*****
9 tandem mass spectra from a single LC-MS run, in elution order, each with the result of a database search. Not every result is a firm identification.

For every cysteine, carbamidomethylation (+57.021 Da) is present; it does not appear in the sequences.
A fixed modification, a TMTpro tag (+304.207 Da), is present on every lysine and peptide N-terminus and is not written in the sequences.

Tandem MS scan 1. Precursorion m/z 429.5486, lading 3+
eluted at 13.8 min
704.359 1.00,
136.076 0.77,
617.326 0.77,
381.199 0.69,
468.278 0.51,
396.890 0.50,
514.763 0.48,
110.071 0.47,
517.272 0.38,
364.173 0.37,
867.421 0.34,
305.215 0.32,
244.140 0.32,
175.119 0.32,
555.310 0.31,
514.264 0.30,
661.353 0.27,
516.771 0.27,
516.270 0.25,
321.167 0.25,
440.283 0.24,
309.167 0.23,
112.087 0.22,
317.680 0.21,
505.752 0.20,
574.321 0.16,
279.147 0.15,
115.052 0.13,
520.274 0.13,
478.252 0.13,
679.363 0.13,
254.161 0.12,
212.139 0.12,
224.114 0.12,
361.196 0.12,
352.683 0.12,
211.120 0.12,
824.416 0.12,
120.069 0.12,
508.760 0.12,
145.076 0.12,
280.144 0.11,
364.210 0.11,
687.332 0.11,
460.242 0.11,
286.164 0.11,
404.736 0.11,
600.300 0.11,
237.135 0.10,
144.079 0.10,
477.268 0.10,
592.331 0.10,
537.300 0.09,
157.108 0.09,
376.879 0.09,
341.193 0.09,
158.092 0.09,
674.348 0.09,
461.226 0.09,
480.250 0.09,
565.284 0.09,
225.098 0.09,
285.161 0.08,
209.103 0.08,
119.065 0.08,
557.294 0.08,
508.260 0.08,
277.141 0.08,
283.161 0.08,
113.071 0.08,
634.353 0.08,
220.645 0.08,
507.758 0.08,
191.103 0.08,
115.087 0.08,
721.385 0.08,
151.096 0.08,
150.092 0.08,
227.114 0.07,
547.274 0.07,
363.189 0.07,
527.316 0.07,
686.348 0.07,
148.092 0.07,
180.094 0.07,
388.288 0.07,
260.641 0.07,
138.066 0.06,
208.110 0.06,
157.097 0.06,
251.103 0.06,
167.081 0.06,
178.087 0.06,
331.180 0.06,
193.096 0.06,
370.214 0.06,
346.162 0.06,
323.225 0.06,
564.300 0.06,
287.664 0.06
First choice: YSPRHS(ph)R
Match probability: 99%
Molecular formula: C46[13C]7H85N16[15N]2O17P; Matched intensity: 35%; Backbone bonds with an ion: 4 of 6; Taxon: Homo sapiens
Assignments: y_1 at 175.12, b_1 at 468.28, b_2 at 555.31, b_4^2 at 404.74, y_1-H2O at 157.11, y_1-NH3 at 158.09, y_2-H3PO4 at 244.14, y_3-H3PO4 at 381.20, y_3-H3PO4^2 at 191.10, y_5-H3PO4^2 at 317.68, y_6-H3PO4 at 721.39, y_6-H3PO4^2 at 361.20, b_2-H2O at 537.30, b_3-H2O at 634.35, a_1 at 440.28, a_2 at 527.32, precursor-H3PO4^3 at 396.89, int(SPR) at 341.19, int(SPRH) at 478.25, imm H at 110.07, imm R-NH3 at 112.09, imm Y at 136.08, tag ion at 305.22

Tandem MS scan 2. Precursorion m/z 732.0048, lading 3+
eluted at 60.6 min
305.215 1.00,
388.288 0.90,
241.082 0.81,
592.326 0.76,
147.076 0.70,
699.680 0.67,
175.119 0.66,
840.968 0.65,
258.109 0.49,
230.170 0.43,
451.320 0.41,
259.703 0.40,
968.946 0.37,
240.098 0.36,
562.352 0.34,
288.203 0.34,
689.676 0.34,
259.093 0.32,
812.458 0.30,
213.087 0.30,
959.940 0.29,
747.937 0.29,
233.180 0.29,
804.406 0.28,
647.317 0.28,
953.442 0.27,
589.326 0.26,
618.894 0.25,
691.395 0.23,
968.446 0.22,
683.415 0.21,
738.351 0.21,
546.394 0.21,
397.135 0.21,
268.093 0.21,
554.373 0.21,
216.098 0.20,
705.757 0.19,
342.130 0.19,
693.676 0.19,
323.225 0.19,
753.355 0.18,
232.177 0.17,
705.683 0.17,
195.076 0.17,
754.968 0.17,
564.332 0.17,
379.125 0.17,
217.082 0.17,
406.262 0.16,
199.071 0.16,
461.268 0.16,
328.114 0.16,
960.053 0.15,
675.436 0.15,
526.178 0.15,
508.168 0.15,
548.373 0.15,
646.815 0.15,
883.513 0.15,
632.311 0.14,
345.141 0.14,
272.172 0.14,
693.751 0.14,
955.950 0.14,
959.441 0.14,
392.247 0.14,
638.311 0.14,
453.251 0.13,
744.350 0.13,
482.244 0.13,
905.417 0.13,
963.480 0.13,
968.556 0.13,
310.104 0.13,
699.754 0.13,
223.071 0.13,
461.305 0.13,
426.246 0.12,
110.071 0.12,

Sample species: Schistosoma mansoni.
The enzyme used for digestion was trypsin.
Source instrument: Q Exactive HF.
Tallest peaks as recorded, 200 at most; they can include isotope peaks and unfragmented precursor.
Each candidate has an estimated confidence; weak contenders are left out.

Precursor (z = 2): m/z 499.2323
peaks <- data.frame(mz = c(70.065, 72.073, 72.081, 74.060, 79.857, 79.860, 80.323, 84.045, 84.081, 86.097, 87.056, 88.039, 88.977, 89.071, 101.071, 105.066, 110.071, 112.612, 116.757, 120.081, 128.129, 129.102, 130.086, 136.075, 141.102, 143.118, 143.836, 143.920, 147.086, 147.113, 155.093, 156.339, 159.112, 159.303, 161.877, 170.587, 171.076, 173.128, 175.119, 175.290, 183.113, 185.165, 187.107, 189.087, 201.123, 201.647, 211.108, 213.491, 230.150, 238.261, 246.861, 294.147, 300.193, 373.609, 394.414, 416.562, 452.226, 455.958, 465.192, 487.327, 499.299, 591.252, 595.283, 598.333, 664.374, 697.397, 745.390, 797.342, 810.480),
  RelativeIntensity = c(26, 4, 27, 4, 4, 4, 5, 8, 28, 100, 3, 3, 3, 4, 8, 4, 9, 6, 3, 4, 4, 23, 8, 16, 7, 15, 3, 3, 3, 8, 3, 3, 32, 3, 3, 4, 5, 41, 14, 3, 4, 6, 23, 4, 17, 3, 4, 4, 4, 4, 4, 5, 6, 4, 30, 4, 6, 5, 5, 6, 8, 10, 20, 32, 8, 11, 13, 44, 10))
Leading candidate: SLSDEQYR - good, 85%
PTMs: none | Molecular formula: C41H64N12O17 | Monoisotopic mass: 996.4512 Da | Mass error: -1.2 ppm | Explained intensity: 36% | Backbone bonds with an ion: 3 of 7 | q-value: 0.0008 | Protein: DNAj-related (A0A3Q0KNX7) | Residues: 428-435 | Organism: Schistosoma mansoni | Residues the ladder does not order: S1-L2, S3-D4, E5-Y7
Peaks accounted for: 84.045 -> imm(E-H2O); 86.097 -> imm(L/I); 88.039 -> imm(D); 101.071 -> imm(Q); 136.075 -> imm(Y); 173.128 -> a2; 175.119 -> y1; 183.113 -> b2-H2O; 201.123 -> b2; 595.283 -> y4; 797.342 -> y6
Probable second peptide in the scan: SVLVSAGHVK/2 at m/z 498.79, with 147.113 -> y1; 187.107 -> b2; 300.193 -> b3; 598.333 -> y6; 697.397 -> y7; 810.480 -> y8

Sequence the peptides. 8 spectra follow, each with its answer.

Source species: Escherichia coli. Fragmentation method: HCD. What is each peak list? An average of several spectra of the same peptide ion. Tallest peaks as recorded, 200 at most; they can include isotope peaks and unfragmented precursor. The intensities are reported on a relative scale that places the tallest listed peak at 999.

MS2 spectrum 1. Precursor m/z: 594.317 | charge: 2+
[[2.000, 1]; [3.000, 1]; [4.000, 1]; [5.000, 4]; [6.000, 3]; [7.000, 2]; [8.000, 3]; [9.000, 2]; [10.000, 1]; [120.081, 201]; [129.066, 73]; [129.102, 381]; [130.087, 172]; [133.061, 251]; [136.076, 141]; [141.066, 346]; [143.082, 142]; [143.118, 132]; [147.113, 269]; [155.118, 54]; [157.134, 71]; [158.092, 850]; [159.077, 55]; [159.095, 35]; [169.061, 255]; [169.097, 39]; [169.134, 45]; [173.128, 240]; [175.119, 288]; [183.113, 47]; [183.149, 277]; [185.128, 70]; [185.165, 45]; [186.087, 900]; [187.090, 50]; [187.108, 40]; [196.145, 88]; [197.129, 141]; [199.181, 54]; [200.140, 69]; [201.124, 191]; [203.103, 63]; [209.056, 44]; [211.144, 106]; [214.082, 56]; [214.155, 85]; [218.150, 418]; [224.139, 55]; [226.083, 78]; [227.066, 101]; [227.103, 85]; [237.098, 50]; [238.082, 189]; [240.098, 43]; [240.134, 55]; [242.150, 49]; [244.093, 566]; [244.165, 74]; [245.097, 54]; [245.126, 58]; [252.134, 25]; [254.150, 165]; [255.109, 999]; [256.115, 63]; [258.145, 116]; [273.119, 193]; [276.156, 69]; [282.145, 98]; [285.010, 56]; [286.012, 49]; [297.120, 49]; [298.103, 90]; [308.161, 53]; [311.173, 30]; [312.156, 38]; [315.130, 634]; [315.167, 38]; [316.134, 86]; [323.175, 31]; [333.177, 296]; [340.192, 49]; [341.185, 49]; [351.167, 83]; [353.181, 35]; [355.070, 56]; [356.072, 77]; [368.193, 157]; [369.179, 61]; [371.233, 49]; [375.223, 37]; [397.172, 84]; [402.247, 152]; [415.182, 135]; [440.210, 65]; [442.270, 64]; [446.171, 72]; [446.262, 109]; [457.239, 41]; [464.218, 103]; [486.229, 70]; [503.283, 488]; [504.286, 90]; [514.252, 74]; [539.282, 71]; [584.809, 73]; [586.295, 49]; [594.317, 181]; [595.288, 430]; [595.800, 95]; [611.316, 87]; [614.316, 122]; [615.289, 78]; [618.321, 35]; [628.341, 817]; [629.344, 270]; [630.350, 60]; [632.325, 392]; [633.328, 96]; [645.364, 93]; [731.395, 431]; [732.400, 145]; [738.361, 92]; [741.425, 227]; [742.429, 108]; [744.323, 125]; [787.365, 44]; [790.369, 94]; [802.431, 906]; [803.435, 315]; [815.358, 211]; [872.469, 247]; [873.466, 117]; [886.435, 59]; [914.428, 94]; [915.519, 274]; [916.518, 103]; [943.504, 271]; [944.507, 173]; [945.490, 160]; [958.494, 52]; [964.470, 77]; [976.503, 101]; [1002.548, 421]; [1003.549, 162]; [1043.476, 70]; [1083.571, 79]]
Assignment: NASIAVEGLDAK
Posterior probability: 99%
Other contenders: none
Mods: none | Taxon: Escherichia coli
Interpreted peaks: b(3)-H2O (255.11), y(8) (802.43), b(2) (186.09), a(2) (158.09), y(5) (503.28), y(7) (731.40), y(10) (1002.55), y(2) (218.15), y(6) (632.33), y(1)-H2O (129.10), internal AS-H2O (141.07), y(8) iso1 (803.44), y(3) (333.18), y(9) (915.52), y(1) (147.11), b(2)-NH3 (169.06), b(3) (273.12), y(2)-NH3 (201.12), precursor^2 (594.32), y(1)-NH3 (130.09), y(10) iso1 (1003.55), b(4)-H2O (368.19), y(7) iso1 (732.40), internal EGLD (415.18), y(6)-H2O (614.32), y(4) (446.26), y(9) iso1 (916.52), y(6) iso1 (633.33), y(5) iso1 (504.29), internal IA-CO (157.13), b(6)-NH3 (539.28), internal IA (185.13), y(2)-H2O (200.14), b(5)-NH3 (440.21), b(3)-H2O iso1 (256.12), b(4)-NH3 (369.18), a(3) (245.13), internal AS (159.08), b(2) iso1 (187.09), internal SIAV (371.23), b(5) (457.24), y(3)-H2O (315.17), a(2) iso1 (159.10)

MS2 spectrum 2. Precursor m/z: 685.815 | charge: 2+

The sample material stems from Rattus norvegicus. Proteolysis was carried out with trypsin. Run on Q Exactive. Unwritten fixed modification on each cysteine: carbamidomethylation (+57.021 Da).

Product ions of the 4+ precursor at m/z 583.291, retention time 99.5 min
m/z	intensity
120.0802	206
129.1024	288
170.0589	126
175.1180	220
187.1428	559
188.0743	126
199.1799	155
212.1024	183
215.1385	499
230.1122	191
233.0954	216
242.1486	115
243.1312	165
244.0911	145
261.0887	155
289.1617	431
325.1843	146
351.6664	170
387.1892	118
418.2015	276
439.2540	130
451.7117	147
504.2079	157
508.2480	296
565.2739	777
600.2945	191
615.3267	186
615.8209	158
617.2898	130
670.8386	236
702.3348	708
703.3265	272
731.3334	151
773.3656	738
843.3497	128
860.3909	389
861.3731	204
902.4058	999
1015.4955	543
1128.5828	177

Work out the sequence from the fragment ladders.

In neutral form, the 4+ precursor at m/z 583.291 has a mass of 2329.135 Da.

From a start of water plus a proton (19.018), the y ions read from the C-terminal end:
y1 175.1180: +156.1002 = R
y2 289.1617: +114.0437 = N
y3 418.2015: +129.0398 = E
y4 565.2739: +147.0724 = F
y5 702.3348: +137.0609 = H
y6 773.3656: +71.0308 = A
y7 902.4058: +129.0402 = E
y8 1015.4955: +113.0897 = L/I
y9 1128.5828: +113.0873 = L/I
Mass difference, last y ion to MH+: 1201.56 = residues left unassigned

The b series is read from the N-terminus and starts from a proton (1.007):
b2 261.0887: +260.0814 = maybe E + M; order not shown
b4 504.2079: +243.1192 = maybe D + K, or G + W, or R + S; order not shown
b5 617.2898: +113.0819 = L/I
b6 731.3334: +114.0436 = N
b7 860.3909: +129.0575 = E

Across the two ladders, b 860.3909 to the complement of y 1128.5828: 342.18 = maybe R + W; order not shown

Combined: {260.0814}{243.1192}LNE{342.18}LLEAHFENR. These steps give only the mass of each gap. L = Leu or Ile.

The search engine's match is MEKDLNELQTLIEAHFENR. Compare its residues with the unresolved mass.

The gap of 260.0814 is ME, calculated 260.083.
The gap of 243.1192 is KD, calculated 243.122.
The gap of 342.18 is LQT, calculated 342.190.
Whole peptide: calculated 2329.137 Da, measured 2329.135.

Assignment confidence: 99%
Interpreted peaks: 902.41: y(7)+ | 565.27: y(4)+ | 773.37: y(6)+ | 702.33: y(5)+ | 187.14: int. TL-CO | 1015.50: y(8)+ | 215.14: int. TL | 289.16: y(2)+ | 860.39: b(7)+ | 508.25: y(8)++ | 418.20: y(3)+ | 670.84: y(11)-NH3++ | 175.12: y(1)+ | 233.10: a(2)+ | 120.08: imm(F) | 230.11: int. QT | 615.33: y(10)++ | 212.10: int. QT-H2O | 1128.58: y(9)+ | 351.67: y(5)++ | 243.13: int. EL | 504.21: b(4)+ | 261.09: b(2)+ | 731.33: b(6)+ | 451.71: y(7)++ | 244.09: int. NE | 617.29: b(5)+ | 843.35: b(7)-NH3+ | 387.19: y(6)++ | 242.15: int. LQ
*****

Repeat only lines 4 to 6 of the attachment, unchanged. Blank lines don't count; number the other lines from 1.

Tandem MS scan 1. Precursorion m/z 429.5486, lading 3+
eluted at 13.8 min
704.359 1.00,